Imagine for a moment that you are 23 years old. You’ve just finished your undergraduate degree and you’ve secured your first job! Imagine, also, that you were born with a health condition that significantly limits your mobility. Perhaps you feel you have already lived a lifetime of accessibility challenges, including everything from the installation of an expensive home modification that makes it possible for you to enter and exit your house easily, to the long search for a brand of clothing that fits comfortably while seated in a wheelchair. It’s all in the details – and there are many – when it comes to comfortable, hassle-free daily living.
Government benefits, while not perfect, at least provide a base of funding and services for people with disabilities through such programs as Home & Community Based Waivers, Medical Assistance, Supplemental Security Income (SSI), and Social Security Disability Insurance (SSDI). Some of these programs have one important requirement: the total of your assets must remain under $2,000 in order for you to continue to receive this support. That means whatever money you have in your savings account, checking account, retirement fund – all of it must add up to only $2,000 or you’ll lose these benefits.
So, what options do you have to save money? Special needs trusts have historically provided one solution to this puzzle. There is no cap to how much can be saved in a special needs trust, however a trustee is required to manage the account, which means the beneficiary isn’t in control.
To revisit the above scenario: you’ve graduated college, you’re excited about your new job, but you need your government benefits to comfortably live in your own home and continue to work. Perhaps you already have a special needs trust but you’d rather not give up your autonomy by using that as your only place to save your income.
Enter the Achieving a Better Life Experience (ABLE) Act. First introduced as federal legislation in 2014 and signed into law in Pennsylvania in 2016, Pennsylvania’s ABLE program was finally launched just one year ago this month. This legislation gives individuals with disabilities the opportunity to save money in a way that has never before been available to them. For this reason, we are big proponents of ABLE, and we are partial to Pennsylvania’s ABLE program in particular. Here are just a few reasons why:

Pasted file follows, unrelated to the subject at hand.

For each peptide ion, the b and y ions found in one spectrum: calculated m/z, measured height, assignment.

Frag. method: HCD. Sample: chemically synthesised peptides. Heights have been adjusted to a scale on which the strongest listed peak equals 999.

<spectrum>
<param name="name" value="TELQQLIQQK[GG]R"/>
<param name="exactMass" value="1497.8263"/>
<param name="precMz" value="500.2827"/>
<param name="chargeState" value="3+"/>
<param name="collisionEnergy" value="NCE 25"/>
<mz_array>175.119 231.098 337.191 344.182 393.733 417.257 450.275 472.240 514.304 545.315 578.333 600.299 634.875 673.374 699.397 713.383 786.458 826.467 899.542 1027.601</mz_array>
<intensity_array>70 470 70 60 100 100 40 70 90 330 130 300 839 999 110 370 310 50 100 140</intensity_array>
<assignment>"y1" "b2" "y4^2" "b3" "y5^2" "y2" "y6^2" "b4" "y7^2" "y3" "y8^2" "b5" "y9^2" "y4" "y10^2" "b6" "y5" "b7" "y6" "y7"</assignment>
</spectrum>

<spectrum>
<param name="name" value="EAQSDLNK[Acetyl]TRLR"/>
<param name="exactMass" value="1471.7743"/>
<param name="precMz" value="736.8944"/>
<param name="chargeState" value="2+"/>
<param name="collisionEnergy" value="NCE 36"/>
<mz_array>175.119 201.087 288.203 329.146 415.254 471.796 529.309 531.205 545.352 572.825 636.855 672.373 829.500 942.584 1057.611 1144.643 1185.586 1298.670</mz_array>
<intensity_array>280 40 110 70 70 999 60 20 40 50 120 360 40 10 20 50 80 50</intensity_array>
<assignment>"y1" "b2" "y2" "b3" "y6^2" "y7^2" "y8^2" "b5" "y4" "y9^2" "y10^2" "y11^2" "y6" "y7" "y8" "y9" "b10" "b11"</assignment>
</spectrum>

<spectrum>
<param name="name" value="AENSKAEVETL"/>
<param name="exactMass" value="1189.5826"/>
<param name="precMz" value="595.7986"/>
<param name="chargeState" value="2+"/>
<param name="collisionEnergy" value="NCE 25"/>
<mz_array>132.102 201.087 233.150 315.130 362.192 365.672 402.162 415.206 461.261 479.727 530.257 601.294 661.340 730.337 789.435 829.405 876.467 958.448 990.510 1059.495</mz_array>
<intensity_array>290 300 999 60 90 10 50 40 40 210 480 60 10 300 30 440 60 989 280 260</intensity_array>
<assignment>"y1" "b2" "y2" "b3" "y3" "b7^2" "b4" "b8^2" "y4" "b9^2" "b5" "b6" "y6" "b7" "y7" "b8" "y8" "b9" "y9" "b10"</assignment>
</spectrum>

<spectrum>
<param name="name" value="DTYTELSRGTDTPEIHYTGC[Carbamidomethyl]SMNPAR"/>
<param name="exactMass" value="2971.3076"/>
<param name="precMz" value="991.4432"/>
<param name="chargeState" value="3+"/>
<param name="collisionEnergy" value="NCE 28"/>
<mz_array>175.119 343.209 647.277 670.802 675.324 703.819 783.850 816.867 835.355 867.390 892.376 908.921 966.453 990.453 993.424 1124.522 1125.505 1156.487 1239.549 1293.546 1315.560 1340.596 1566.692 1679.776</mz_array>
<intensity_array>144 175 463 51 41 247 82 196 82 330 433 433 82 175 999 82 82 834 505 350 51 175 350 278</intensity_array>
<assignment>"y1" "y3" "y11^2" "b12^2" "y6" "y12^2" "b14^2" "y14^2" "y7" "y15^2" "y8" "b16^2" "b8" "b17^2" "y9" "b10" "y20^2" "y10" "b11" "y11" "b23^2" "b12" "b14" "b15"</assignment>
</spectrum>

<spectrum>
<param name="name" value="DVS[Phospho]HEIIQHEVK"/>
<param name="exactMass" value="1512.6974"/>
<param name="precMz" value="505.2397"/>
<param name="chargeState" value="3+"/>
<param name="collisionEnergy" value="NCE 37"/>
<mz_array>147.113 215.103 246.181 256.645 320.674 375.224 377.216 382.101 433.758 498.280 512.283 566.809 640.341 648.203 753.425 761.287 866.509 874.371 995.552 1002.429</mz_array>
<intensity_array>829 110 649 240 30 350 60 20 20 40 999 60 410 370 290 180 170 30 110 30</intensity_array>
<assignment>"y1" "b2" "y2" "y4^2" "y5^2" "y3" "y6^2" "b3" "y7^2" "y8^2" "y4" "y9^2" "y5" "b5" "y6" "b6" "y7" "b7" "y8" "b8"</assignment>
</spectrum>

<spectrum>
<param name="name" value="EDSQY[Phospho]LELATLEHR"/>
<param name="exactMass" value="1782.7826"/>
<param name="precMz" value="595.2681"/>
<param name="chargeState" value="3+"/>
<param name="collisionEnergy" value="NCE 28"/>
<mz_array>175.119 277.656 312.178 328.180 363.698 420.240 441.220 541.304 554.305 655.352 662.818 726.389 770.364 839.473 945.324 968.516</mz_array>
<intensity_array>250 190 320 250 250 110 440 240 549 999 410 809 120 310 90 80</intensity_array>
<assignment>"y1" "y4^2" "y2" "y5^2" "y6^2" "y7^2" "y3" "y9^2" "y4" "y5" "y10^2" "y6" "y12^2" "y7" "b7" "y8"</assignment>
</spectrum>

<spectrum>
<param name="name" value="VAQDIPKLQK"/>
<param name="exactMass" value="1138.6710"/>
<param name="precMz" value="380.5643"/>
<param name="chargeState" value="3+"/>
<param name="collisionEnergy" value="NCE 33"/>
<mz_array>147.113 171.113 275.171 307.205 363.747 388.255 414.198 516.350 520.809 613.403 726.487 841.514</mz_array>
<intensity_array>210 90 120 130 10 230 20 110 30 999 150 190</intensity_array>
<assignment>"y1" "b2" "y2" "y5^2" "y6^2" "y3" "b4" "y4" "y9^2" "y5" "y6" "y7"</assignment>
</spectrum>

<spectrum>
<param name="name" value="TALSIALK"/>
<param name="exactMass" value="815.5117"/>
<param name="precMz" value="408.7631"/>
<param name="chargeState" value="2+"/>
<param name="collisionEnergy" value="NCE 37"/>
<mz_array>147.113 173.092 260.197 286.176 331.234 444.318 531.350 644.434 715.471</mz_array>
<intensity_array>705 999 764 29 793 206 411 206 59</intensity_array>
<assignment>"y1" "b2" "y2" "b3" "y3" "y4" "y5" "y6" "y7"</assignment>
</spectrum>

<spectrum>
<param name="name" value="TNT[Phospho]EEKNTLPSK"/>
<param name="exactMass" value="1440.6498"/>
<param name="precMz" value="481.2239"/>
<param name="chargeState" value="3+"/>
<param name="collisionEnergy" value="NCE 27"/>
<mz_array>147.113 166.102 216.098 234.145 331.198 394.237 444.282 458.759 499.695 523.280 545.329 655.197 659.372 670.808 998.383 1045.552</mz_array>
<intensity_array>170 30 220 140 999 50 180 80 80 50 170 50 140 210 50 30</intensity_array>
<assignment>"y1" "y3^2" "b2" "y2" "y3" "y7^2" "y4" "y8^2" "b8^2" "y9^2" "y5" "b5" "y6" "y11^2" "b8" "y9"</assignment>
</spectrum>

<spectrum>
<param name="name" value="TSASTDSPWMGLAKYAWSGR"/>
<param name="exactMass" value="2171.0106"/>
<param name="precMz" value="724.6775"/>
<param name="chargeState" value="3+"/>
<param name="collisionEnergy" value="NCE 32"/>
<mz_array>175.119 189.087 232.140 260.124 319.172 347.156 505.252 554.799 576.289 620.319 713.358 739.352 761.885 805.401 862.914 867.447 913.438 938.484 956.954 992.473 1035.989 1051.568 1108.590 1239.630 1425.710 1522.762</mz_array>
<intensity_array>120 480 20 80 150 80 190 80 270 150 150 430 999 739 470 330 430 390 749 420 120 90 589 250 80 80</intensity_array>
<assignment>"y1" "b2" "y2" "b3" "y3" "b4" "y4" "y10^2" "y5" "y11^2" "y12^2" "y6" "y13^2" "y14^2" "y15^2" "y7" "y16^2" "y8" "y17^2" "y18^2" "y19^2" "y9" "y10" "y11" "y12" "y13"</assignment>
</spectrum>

- For the first time ever, people who receive vital benefits with low asset limits, like SSI and Medical Assistance, are able to save significant amounts of money – up to $100,000 total ($15,000 per year) as compared to $2,000 total previously!
- The money in an ABLE account can be used for a wide variety of qualified expenses, including those that aren’t typically associated with a disability. Examples include rent, utilities, education, clothing, transportation and, of course, assistive technology.
- Unlike with a special needs trust, the beneficiary of an ABLE account can control these moneys completely on their own.
- In Pennsylvania, all deposits into an ABLE savings account are tax deductible.
- Also in Pennsylvania, when a beneficiary dies funds in the ABLE account pass to their estate as opposed to the state claiming that money.
Self-determination, consumer choice, and consumer control are values we hold dear. On this one-year anniversary of the launch of PA ABLE, if there’s anything worth noting about the program it’s this: ABLE provides just one more choice for people with disabilities to manage their finances, and thus to manage their lives. It provides an opportunity for personal autonomy and for independence. It is truly groundbreaking, and we feel so proud and fortunate that our state’s program is one of the strongest in the country.
One of the reasons we love ABLE is because assistive technology (AT) counts as a qualified expense! Learn more about how PATF can help you find funding for AT and learn how to manage your money.